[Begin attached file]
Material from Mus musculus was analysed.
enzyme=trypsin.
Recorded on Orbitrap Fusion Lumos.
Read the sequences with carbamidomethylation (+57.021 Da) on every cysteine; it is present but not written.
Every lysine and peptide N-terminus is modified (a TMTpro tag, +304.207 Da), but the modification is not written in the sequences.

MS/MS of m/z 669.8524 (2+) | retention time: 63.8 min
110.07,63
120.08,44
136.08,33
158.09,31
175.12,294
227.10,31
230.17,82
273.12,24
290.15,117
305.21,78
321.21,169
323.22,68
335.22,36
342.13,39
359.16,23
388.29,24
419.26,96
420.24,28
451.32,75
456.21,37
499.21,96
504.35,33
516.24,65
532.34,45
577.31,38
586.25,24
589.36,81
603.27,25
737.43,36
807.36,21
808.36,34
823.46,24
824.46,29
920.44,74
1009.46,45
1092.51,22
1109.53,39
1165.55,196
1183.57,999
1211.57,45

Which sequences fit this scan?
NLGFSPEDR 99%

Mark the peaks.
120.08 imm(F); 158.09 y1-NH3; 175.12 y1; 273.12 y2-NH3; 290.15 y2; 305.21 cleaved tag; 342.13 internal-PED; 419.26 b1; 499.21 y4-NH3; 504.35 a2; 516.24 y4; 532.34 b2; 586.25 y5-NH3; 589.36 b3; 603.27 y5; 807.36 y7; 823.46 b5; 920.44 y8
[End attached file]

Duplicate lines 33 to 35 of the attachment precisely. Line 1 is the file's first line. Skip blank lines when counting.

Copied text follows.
589.36,81
603.27,25
737.43,36